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Fallow Deer Species List

updated 17.5.01

[Quick contents:

  1. Dislikes
  2. Light brouse
  4. Additional notes

Information for this species list results from seven years of observation and experimentation at Tir Penrhos Isaf. The site falls within the core area of the Coed Y Brenin fallow deer herd.


1. Dislikes. In general the deer will not touch these.


2. Light brouse.

In general the plants below may need some initial protection but are ok once established.



In general, the plants below need permanent protection. (trees until over 6-8 feet)


4. Additional notes


Fallow are grazer/brousers and like fields, clearings. [ie. they are not quite as destructive towards young trees as some of the other feral deer in Britain]


May physically destroy whole plant or nibble parts, (the latter is rather suprisingly as the plant is extremely poisonous, so you read anyway). [nb. This may be a general response to extremely poisonous plants. I have come across similar behaviour reported for goats. CJD 2001]



Prior to the rut male Fallow deer thrash particular trees with their antlers. The purpose of this seems to be a combination of;

  1. stripping the velvet off their antlers; bits of velvet can often be found in the wreckage.
  2. practise for the rutting challenges; ie "fights"
  3. marking territory; the tree is generally left very visible with most of the trunk stripped of bark.
  4. preservation of fodder; the tree is usually 6-8 feet tall and on the point of growing beyond their reach. The thrashing usually ring barks the tree and results in coppice from below the damaged area.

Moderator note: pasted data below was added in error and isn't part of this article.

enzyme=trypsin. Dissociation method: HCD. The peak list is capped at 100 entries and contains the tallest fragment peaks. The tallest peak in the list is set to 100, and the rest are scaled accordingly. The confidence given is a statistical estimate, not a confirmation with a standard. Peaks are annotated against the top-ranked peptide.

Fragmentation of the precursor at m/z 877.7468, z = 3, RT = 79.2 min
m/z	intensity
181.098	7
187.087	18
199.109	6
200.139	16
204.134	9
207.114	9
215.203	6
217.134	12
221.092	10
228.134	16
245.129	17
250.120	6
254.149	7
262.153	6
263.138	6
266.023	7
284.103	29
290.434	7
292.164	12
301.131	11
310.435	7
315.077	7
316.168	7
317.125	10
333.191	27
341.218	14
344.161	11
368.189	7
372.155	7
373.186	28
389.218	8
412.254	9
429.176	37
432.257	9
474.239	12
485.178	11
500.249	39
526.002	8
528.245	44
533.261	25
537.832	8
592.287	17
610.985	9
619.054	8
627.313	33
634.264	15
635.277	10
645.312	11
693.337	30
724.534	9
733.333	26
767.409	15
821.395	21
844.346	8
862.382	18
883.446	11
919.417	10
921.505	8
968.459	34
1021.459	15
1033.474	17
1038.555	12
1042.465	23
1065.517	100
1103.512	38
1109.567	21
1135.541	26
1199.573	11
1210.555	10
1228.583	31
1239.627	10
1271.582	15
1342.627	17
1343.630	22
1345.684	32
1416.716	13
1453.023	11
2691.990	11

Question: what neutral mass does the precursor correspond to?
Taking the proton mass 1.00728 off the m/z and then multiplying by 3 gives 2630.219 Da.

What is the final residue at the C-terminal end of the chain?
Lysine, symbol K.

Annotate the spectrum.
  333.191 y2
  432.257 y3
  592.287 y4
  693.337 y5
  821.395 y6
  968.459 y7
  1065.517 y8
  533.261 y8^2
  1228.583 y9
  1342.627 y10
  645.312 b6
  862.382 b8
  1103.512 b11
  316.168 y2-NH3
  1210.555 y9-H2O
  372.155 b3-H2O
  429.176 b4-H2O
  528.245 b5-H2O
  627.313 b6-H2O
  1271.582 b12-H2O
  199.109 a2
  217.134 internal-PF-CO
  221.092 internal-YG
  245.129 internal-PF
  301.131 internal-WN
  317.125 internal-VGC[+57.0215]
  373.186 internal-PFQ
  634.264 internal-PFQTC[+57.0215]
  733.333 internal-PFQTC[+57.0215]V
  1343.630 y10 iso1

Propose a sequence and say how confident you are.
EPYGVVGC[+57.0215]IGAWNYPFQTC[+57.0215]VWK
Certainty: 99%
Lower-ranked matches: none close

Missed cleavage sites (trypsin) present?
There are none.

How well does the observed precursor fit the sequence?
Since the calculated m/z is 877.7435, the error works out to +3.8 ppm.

5. the maintenance of clearings; they need a tree that they can dance right around so they pick out isolated ones on the edge of forest or thickets and thus maintain open areas. One or two trees, (sometimes more) will be selected and thrashed within a limited area.

[An excellent demonstration of the permaculture principle that everything gardens CJD 2001]

For example, at Penrhos (7 acres) there are three main areas, (each only about 20 feet in diameter) where trees are thrashed annually. Trees selected are 6-8 feet tall, of good form with plenty of side branches and about 3-4 feet (minimum) of clear space around them. Usually birch or willow but anything that conforms roughly to the above pattern may be used, for example, tall gorse and larch as well as birch and willow here at Penrhos. A thrashing tree will be visited several times over about a month (aug-sept) and may be completely demolished in which case another tree in the same area will be selected.

Decoys can be constructed and placed within each thrashing area. We're experimenting with this. Decoys need to fit the pattern given above and be very firmly anchored. (Lyn stopped to admire a particlarly fine stag one night as she was coming home on her moped. She quickly realised that to the stag, the front view of her on her moped with its handlebars and high, extended mirrors generated a matching pattern; he started tossing his head at her and pawing the ground. She beat a hasty retreat).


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